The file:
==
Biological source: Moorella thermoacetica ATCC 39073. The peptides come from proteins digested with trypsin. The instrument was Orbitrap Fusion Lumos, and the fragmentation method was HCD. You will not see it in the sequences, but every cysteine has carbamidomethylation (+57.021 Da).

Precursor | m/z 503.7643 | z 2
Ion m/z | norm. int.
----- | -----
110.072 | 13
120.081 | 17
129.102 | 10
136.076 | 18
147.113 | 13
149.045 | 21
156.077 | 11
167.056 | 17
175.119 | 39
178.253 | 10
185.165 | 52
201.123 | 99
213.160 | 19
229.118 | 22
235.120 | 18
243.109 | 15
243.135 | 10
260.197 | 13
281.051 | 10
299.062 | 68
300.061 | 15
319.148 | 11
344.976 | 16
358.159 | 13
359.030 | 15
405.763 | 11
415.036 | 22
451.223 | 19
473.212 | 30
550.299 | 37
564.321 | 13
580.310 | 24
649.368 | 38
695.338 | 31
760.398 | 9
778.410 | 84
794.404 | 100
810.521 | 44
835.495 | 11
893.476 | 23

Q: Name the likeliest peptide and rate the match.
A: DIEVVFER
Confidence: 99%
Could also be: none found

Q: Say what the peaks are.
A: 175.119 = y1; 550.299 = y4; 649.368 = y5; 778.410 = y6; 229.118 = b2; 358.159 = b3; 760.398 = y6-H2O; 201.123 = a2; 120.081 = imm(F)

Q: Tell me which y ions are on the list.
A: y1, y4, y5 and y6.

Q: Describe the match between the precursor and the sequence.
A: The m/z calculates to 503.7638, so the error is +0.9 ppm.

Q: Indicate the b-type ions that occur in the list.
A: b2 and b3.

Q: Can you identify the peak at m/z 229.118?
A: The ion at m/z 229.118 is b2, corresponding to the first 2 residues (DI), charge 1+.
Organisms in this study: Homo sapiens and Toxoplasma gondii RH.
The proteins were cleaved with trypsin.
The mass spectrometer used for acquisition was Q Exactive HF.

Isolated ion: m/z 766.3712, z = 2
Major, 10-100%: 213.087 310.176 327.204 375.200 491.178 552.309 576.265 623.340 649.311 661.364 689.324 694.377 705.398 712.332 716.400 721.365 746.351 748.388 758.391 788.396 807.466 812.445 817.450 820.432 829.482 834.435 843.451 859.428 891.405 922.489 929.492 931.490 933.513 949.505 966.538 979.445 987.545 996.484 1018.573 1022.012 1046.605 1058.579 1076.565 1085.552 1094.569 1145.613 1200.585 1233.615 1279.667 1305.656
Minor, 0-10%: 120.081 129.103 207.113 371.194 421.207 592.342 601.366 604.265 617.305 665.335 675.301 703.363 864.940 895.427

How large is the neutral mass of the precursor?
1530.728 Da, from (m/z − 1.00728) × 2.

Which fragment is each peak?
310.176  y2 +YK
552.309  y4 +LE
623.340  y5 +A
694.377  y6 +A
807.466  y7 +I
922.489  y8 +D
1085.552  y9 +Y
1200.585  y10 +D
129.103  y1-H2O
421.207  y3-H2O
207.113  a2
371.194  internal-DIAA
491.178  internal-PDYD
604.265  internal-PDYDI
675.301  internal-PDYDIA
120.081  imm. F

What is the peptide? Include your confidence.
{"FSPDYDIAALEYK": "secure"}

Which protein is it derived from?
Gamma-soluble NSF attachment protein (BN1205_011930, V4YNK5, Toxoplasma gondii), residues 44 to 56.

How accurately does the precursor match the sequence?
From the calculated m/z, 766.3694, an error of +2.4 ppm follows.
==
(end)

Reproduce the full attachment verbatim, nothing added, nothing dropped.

Biological source: Moorella thermoacetica ATCC 39073. The peptides come from proteins digested with trypsin. The instrument was Orbitrap Fusion Lumos, and the fragmentation method was HCD. You will not see it in the sequences, but every cysteine has carbamidomethylation (+57.021 Da).

Precursor | m/z 503.7643 | z 2
Ion m/z | norm. int.
----- | -----
110.072 | 13
120.081 | 17
129.102 | 10
136.076 | 18
147.113 | 13
149.045 | 21
156.077 | 11
167.056 | 17
175.119 | 39
178.253 | 10
185.165 | 52
201.123 | 99
213.160 | 19
229.118 | 22
235.120 | 18
243.109 | 15
243.135 | 10
260.197 | 13
281.051 | 10
299.062 | 68
300.061 | 15
319.148 | 11
344.976 | 16
358.159 | 13
359.030 | 15
405.763 | 11
415.036 | 22
451.223 | 19
473.212 | 30
550.299 | 37
564.321 | 13
580.310 | 24
649.368 | 38
695.338 | 31
760.398 | 9
778.410 | 84
794.404 | 100
810.521 | 44
835.495 | 11
893.476 | 23

Q: Name the likeliest peptide and rate the match.
A: DIEVVFER
Confidence: 99%
Could also be: none found

Q: Say what the peaks are.
A: 175.119 = y1; 550.299 = y4; 649.368 = y5; 778.410 = y6; 229.118 = b2; 358.159 = b3; 760.398 = y6-H2O; 201.123 = a2; 120.081 = imm(F)

Q: Tell me which y ions are on the list.
A: y1, y4, y5 and y6.

Q: Describe the match between the precursor and the sequence.
A: The m/z calculates to 503.7638, so the error is +0.9 ppm.

Q: Indicate the b-type ions that occur in the list.
A: b2 and b3.

Q: Can you identify the peak at m/z 229.118?
A: The ion at m/z 229.118 is b2, corresponding to the first 2 residues (DI), charge 1+.
Organisms in this study: Homo sapiens and Toxoplasma gondii RH.
The proteins were cleaved with trypsin.
The mass spectrometer used for acquisition was Q Exactive HF.

Isolated ion: m/z 766.3712, z = 2
Major, 10-100%: 213.087 310.176 327.204 375.200 491.178 552.309 576.265 623.340 649.311 661.364 689.324 694.377 705.398 712.332 716.400 721.365 746.351 748.388 758.391 788.396 807.466 812.445 817.450 820.432 829.482 834.435 843.451 859.428 891.405 922.489 929.492 931.490 933.513 949.505 966.538 979.445 987.545 996.484 1018.573 1022.012 1046.605 1058.579 1076.565 1085.552 1094.569 1145.613 1200.585 1233.615 1279.667 1305.656
Minor, 0-10%: 120.081 129.103 207.113 371.194 421.207 592.342 601.366 604.265 617.305 665.335 675.301 703.363 864.940 895.427

How large is the neutral mass of the precursor?
1530.728 Da, from (m/z − 1.00728) × 2.

Which fragment is each peak?
310.176  y2 +YK
552.309  y4 +LE
623.340  y5 +A
694.377  y6 +A
807.466  y7 +I
922.489  y8 +D
1085.552  y9 +Y
1200.585  y10 +D
129.103  y1-H2O
421.207  y3-H2O
207.113  a2
371.194  internal-DIAA
491.178  internal-PDYD
604.265  internal-PDYDI
675.301  internal-PDYDIA
120.081  imm. F

What is the peptide? Include your confidence.
{"FSPDYDIAALEYK": "secure"}

Which protein is it derived from?
Gamma-soluble NSF attachment protein (BN1205_011930, V4YNK5, Toxoplasma gondii), residues 44 to 56.

How accurately does the precursor match the sequence?
From the calculated m/z, 766.3694, an error of +2.4 ppm follows.